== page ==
Okay, let's review first, how arrays decay and second, how declarations work.

`A`

is declared as a 2D array. When `A`

is used in any expression, it will "decay" to a pointer to its first element. In C, a 2D array is made up of two 1D arrays. So an element of a 2D array is a 1D array. So when `A`

is used in any expression, it will decay to a pointer to the first row of `A`

, which is an array of 10 ints.

`int (*v) [10]`

means that `v`

is a pointer to an array of 10 ints. The assignment

```
int (*v)[10] = A;
```

is an expression, so `A`

there has decayed to a pointer to 10 ints as well, so the assignment is valid.

So now when you look at `**v`

, you are dereferencing first, `v`

, which means you are getting what `v`

points at, which is the first row of your 2D array. Then you are dereferencing `*v`

, which means you are getting the first element of that first row. That is 1, so your output is 1.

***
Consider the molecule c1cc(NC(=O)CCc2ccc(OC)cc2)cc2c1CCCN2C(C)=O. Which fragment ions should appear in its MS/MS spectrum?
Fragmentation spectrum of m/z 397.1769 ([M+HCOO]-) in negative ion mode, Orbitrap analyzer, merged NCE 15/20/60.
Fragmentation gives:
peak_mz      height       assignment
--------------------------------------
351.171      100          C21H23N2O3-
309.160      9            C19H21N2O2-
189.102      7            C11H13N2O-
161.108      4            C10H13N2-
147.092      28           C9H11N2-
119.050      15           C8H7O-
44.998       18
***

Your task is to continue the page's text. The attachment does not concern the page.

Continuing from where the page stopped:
When you look at `**(v + 1)`

, you are first adding 1 to the pointer `v`

. Since `v`

points to a row, adding 1 gets you a pointer to the next row. Then you do the double dereferencing as above and you get the first element of the next row, which is 11.

When you look at `*(*v + 1)`

, you are first dereferencing `v`

, which means you get the first row. Then you add 1 to that, which gets you a pointer to the next element of the row. Then you dereference that, which gets you the 2, the second element.

To summarize: `v`

points to the whole first row. `*v`

points to the first element of the first row. `(v + 1)`

points to the whole second row. `(*v + 1)`

points to the second element of the first row.

After this, figuring out the rest is probably quite easy.